Lastly, homeschoolers have values. Most students ‘find themselves’ in public schools—but families often homeschool their students for value-based reasons. Many families are instilling values at home that they feel would benefit society. And it’s only through learning to effectively communicate these ideas with the world that these values can spread.


So here’s my call: help your homeschoolers expand their limits, work on their underdeveloped skills in a fun and engaging way, and embrace the unique position homeschoolers are in to dominate the world of political debate.



1- Ko, T., & Mezuk, B. (2021). Debate participation and academic achievement among high school students in the Houston Independent School District: 2012 - 2015. Educational Research And Reviews, 16(6), 219-225. doi: 10.5897/err2021.4137


2- Mezuk, B., Bondarenko, I., Smith, S., & Tucker, E. (2011). Impact of participating in a policy debate program on academic achievement: Evidence from the Chicago Urban Debate League. Educational Research And Reviews, 6(9), 622-635. Retrieved from https://academicjournals.org/journal/ERR/article-abstract/1967ABB6575


3- Shackelford et al. (2019). Participating in a high school debate program and college matriculation and completion: Evidence from the Chicago Debate League. Educational Research And Reviews, 14(11), 397-409. Retrieved from https://academicjournals.org/journal/ERR/article-abstract/671B41361137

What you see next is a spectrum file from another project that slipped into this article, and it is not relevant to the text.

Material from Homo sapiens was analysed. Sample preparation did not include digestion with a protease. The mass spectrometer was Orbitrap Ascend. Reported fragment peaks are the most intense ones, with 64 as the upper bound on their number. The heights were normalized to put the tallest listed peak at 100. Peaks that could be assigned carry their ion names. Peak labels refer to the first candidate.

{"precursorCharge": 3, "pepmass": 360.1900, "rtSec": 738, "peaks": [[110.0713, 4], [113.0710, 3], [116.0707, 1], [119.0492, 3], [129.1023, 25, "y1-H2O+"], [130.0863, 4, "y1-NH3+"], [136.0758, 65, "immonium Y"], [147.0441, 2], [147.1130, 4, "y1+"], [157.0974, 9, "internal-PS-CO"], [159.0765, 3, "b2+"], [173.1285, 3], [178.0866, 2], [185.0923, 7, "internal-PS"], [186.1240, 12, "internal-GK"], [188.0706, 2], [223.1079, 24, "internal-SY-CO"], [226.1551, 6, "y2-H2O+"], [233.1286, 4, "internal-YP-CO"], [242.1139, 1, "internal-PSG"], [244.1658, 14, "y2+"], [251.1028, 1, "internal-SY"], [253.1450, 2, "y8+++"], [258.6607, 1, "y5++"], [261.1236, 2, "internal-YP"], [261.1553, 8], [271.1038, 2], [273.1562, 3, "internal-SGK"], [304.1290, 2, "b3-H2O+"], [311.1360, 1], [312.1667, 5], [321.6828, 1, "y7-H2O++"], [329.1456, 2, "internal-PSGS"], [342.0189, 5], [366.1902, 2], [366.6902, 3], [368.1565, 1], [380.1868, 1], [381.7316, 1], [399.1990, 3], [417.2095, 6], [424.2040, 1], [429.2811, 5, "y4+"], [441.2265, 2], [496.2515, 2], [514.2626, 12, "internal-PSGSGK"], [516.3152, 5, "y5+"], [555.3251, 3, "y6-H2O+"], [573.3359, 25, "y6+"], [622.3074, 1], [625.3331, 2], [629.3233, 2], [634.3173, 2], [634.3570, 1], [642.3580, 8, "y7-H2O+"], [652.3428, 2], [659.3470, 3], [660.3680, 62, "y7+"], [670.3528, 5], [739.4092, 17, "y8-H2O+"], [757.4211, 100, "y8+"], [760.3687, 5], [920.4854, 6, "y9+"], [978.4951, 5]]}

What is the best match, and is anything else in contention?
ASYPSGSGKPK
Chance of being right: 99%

4- Shackelford, D. The BUDL Effect: Examining Academic Achievement and Engagement Outcomes of Preadolescent Baltimore Urban Debate League Participants (2019). Educational Researcher. Retrieved from https://journals.sagepub.com/doi/abs/10.3102/0013189X19830998


5- Ray, Brian. Homeschooling: The Research, Scholarly articles, studies, facts, research. (9 September 2021). Retrieved 10 September 2021, from https://www.nheri.org/research-facts-on-homeschooling/



Joel Mounts was born in New Jersey and raised in Michigan. He studied biopsychology in undergrad before launching into a career in education, earning certificates from the education colleges of the University of Michigan, Harvard, and the University of British Columbia. After teaching research skills at his university library, he went on to teach English in China and finally debate in Taiwan. He currently resides in Michigan where he runs Debatetrack, a brand dedicated to providing free and high-quality resources for debate students competing in Public Forum, the most popular debate style in the US. Find out more about Public Forum, including how to get started, at debate.thinkific.com.